W

By: Jason Colthorp
By: Jason Colthorp

No, this isn't about our former president.

The other night on the set, Jamie Edmonds and I were watching her story, waiting for an on-air talkback (question and answer) after it was over, when she laughed.

Me: What's so funny.
Jamie: You. You said that funny.
Me: Said what funny?
Jamie: 'W.'
Me: And by funny, you mean correctly?

Just before getting to her story we did a set up piece that included a kick to the website for more info. 

"You can go to wilx.com for a longer version of this story."  Double-you-ILX.  I asked Jamie how she said it.  "Dubba-you."  Wrong.  She agreed but thought saying it correctly sounded too weird.  Andy chimed in with, "dubya."  Saying 'W' correctly is a weird pet peeve of mine.  It's annoying to no end when I hear "dubya dubya dubya dot dubya I-L-X dot com." 

It's "double-you."  Just because it sounds funny doesn't mean we shouldn't do it right.  That's right up there with people who say the year or numbers wrong.  "January 15th, two-thousand AND nine."  No, just two-thousand nine.  I didn't graduate in nineteen-ninety AND two-- it was nineteen-ninety two.  "Four-hundred AND six people were hurt..." "It cost taxpayers five hundred AND thirty dollars a year..."  NO.  Just four hundred six and five hundred thirty dollars.  Read the number-- 406-- no 'and' in there.

The word I struggle with is 'for.'  Everybody says it as 'fur.'  Try it.  It's pretty tough to get it right, and believe me, I've been trying 'fur'ever.  Saying it correctly sounds weird a lot of the time-- but as I say-- that's no excuse.

My anal retentiveness in this area probably stems from a college speech class where the professor wrote a bunch of gibberish on the board and told us that's how we talked to each other.  We looked at him like he was crazy as he pointed to one such written exchange:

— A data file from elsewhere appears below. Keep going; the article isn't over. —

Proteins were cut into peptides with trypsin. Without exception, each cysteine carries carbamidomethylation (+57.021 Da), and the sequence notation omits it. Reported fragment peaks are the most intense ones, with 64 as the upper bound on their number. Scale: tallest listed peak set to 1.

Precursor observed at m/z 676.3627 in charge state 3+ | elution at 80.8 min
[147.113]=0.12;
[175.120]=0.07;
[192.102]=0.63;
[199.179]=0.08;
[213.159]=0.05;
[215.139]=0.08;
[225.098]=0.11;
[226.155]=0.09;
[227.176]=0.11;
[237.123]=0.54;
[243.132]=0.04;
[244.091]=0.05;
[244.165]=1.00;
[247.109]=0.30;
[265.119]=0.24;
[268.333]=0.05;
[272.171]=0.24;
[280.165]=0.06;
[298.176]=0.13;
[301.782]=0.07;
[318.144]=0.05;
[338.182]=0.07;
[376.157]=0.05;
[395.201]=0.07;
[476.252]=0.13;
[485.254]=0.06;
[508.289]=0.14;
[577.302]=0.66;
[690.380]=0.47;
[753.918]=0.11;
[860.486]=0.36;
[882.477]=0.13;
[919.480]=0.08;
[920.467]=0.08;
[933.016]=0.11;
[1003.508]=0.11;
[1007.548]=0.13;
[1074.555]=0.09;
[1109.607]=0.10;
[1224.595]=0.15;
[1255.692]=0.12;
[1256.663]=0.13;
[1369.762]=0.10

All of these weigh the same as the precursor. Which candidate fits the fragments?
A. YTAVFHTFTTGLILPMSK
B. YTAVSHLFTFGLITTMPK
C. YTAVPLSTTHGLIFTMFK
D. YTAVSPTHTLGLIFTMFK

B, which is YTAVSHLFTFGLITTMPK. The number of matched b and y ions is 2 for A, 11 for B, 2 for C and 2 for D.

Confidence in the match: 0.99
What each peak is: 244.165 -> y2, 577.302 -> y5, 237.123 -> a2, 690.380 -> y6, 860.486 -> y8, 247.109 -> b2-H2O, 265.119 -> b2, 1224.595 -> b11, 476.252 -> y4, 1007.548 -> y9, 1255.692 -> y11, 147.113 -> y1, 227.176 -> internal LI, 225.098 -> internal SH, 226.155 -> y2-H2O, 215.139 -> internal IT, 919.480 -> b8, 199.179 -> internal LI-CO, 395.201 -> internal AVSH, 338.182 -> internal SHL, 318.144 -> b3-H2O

Jeet yet?
No, jew?
Squeet.

Translation:

Did you eat, yet?
No, did you?
Let's go eat.

He went through about five more like that until we got the point-- our diction was lacking in the annunciation department.  We went through the class saying difficult words and one kid could not say the word 'ask.'  In his defense, it is tricky if you've been saying 'ass' or 'ax' you're entirely life.  I do some voice work from time to time and one of the words I have to focus on is 'guests.' 

This is only the tip of the iceberg for me, but for the life of me I can't remember all of the nuances of the English language that we as a slang nation, butcher with regularity.

What are yours?  Drop me a line in the comments below.

 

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Comments are posted from viewers like you and do not always reflect the views of this station.
  • by A.L. Location: Dimondale on May 19, 2009 at 02:01 PM
    I’ve always wondered if anyone else is driven crazy by incorrect prices on signs… eg. “.99¢ cheeseburger” You can have 99/100ths of a dollar; 99¢ (99 pennies) but having 99/100ths of a cent is less than a penny. I’ve always been tempted to hand the cashier a penny for the item and argue that it was advertised for .99 cents… think I could get away with it- or even a “scanner award”? Would they even understand?
  • by kaci Location: in the kitchen on Apr 23, 2009 at 07:52 PM
    mmmm.... how about some "melk"? LOL
  • by A.M. Location: Lansing on Apr 23, 2009 at 08:12 AM
    My pet peeve is how I rarely hear anyone use the word "yes." It's more often 'yep' 'yup' 'yo' or 'yaaaaaaaaaaaa.'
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